Coppola no doubt intended that scene in Apocalypse Now to be monstrous, an illustration of the absurdity of his quest to terminate Kurtz (with extreme prejudice) when scenes like this are commonplace. The soldiers? In this film, and in real life, they applauded this act. Because it was just so exciting.
However, I don’t think Truffaut’s totally right. I can think of a few films in my collection that can serve as good counter-examples. Das Boot, where the focus is on these submariners trying to survive a suicide mission, just barely surviving to go back home, only to get bombed by the allies just as they get there. Or Come and See, the story of a 12-year-old Belorussian boy caught up in the Resistance after his village is destroyed, giving the actual conflict short shrift, and dwelling on the horrific consequences, for a film you can never forget. Where’s the glory in these films?
And I strongly think 1917 does much the same thing. Besides the whole thrust of the film being to stop a particular Big Push, one that will result in the needless deaths of hundreds of thousands, Mendes doesn’t really show much actual fighting in this war film. I’ve heard that most of a soldier’s life is long stretches of time just waiting around, waiting for something to happen, punctuated with moments of extreme, fight or flight, terror. While I didn’t put a stopwatch on, I’d speculate that the movie, before Schofield finally reaches the other trench, I’d say there was only about ten minutes’ worth of combat, probably less. And there isn’t much talk about how bad The Hun is. It’s not that the bad guys are bad and we need to kill them. It’s that they need to not bloody die. They can’t take pleasure in it all; they’re too busy being terrified. And the consequences? Blake isn’t a hero who died for his country. He’s a simple man who made a noble choice, paid dearly for it, and, in the end, he’s just going to be remembered as a face in an old black-and-white photograph. His death means nothing. The deaths thousands who actually died during the first minute or so of the Big Push in the climax mean nothing. And not only is there a distinct possibility that Blake or Schofield won’t survive to give the order, but there’s a strong suspicion that when Benedict Cumberbatch gets the order, he simply won’t care, because he’ll view the potential reward as far better than the risk of sending hundreds of thousands of soldiers to die for nothing. And it almost happens that way. And for those who dodged the bullets (far too literally), there’s always a strong possibility that they’re just postponing the inevitable. A few days after the film is set, there was yet another Big Push that led to hundreds of thousands dying, with so much carnage that even Wikipedia can’t even decide who won, but there is a general agreement that it accomplished nothing, just like a lot of the Great War.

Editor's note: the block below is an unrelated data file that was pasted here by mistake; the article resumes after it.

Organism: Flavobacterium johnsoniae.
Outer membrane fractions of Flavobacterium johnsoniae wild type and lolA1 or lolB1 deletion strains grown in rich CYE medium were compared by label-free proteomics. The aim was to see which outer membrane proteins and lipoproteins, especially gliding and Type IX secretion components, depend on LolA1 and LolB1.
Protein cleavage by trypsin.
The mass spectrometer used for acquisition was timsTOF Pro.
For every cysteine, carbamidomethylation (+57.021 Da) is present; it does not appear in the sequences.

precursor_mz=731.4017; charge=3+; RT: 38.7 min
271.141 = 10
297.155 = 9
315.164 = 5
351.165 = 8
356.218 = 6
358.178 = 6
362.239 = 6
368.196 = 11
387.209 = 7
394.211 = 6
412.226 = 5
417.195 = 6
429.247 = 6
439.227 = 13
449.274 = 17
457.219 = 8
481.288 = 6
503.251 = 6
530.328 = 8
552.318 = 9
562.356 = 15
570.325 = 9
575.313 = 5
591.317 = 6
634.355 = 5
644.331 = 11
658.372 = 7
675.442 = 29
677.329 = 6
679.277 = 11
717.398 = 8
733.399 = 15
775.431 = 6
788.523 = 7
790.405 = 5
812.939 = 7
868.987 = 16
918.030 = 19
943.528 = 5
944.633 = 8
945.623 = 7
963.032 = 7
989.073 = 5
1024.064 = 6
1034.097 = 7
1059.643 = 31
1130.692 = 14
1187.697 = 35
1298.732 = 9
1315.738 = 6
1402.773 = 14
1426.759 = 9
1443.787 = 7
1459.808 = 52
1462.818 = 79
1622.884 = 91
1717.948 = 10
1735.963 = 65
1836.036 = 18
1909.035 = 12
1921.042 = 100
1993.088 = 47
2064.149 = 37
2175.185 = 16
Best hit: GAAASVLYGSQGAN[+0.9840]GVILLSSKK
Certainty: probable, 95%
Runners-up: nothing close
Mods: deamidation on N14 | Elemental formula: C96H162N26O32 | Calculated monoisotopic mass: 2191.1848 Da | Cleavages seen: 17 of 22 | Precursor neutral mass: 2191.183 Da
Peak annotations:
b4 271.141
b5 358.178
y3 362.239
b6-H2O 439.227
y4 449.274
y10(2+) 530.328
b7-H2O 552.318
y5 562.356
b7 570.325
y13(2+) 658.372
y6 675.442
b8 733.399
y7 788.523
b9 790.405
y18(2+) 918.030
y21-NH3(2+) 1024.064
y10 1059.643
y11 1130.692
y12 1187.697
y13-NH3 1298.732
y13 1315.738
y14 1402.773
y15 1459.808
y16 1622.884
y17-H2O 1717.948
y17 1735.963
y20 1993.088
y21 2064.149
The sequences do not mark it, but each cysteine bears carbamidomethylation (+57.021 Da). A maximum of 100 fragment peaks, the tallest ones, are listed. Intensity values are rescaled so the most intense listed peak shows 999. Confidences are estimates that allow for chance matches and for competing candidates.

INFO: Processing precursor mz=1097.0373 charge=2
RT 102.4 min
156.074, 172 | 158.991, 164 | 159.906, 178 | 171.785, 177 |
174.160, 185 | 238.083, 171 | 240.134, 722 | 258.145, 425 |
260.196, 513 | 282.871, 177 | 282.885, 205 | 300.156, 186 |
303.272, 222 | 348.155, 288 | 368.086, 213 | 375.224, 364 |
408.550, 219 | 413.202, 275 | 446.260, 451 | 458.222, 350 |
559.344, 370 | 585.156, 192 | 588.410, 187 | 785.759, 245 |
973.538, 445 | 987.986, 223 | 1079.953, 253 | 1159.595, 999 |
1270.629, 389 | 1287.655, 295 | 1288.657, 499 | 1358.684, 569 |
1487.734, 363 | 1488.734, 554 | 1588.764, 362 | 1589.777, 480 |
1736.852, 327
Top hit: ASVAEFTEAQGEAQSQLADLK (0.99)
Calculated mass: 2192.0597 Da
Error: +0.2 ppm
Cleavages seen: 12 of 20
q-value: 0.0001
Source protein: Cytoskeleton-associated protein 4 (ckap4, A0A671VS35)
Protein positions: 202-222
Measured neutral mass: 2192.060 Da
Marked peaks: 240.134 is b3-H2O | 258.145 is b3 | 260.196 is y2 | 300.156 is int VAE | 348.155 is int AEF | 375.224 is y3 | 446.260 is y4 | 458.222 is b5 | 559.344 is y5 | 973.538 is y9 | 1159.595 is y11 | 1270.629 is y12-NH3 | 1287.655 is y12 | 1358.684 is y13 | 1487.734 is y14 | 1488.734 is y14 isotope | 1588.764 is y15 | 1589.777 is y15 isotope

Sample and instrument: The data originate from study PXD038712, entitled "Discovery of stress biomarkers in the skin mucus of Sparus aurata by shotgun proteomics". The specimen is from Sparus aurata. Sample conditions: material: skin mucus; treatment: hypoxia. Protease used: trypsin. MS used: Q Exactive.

Where is the glory? There really isn’t any glory here. Even when Schofield kills some German soldiers, it’s only a good thing because he’s just trying to survive. It’s not a matter of trying to defeat the enemy.
And that’s what makes the film great. It gives us a level of truth about the war experience in ways that very few films can (or would want to.) If you can handle this, you must see it.